The new bridge will carry six lanes—three in each direction—across the upper estuary of the River Mersey, approximately 1.5 km upstream from the point where the Silver Jubilee Bridge crosses a bend in the river known as Runcorn Gap, between the river’s upper and middle estuaries. While protecting the entire river is a priority, particular consideration was given to how the new bridge would impact the middle estuary, a habitat that is frequented by migratory birds. As a result, the number of piers permitted to land in the river was limited to three, leading to the selection of a cable-stayed bridge for the crossing. “Once you’ve established that you’re going to put only three supports on a kilometer-long crossing, then the optimal design tends toward a cable-stayed crossing,” Draycott says. “And then by going with a cable-stayed bridge, you’ve automatically got something that has an iconic, emblematic sort of design that will provide a symbol for the regeneration that goes with the project scheme.”
As a result of the environmental concern the bridge will have only
three piers in the water.
One of the unusual features of the bridge is the fact that one of its three towers will be shorter than the other two. “That’s driven by these three positions in the estuary that were determined to be acceptable from an environmental point of view,” Draycott says. “Once we got these three positions in place, it followed that the middle tower needed to be shorter than the other two.” All of the towers will be within a 150 m height restriction, which was established so as not to interfere with aircraft flying in and out of nearby Liverpool John Lennon Airport. The two outer towers will be approximately 125 m tall and the middle tower will be roughly 90 m in height. A single array of steel cables will extend from each tower and connect to the middle of the posstensioned concrete bridge deck.
The towers will be founded on spread footings on bedrock 20 to 30 m below the riverbed. While the foundations will be fairly straightforward, an extensive £2.3-million cleanup effort was conducted in advance of the bridge’s construction to remove soil contaminates left behind by past industrial uses at the site. “One of the challenges we’ve had locally is chemical pollution because the chemical industry in the UK started in Widnes,” Draycott says. “So as part of our advanced works, we’ve already successfully dealt with dense non aqueous phase liquids that were polluting the ground on the north shore.” That effort resulted in the recovery of 16 tons of chlorinated hydrocarbons from the ground.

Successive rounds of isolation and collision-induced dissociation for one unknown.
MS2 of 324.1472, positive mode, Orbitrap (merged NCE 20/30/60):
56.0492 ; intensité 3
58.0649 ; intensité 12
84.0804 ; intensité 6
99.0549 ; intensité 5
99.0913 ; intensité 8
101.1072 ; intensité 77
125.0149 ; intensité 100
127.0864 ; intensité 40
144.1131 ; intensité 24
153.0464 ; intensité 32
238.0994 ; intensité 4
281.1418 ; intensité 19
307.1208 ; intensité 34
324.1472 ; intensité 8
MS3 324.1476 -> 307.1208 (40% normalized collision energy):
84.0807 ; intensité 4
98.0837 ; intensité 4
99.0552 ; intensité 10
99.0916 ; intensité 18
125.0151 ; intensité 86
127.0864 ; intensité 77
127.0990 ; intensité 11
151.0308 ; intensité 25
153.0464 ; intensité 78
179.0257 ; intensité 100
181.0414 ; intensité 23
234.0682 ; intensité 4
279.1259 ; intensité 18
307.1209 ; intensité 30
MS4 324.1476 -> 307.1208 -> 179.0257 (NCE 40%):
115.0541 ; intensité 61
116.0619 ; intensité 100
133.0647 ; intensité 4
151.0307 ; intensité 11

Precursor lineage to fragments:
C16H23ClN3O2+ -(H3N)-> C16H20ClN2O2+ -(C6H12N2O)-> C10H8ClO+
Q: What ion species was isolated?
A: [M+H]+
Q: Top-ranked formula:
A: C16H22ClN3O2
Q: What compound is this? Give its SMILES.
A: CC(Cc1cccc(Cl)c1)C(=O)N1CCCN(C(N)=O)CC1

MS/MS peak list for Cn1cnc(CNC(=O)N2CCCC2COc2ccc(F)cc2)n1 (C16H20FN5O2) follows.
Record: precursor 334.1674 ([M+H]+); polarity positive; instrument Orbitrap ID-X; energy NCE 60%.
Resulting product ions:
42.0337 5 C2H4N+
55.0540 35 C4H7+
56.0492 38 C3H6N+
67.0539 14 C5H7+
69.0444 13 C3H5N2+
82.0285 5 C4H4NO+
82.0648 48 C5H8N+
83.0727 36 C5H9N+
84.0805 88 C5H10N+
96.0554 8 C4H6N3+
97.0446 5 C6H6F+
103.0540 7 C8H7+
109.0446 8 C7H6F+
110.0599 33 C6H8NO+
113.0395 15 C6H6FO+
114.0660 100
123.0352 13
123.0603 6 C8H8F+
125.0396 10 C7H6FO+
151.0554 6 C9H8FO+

Windshields on the bridge’s outer parapets will protect travelers
from gusts coming off of the nearby Irish Sea.
Another consideration for the project is the height of the bridge. The superstructure has to provide enough clearance to accommodate vessels traveling down the historic Manchester Ship Canal, an inland waterway that extends for more than 60 km along the south bank of the River Mersey. To that end, the bridge will be 28.6 m off of the canal, the same clearance afforded by the Silver Jubilee Bridge. While the height of the bridge does not make wind loads a governing design factor, the bridge’s proximity to the Irish Sea means wind is a concern. As a result, windshields will be installed outside of the bridge’s parapets to ensure the crossing can remain open to traffic during times of high wind.
In addition to being a wholly new structure, the bridge will bring a new technology to the area: open road tolling. Using that system rather than installing traditional toll booths will save the project approximately £20 million, Draycott says. The Silver Jubilee Bridge will also become a tolled structure following the completion of the project. The Halton Borough Council will put the toll money toward payment to the preferred bidder on the design, build, finance, and operate contract—Merseylink, a consortium comprising equity members Macquarie Capital Group, Bilfinger Project Investments Europe, Vialia Sociedad Gestora de Concesiones de Infraestructuras SL, and FCC Construcción SA. Merseylink will not only finance and construct the project but also operate the project for 26 1/2 years following its completion.
Construction of the project is expected to take three years and completion is anticipated in 2017. At that time, the Silver Jubilee Bridge will be reconfigured to be similar to its original design—one traffic lane in each direction—and a majority of the traffic will be diverted to the new bridge, ending the decades long struggle to adequately accommodate traffic over the River Mersey in Halton once and for all.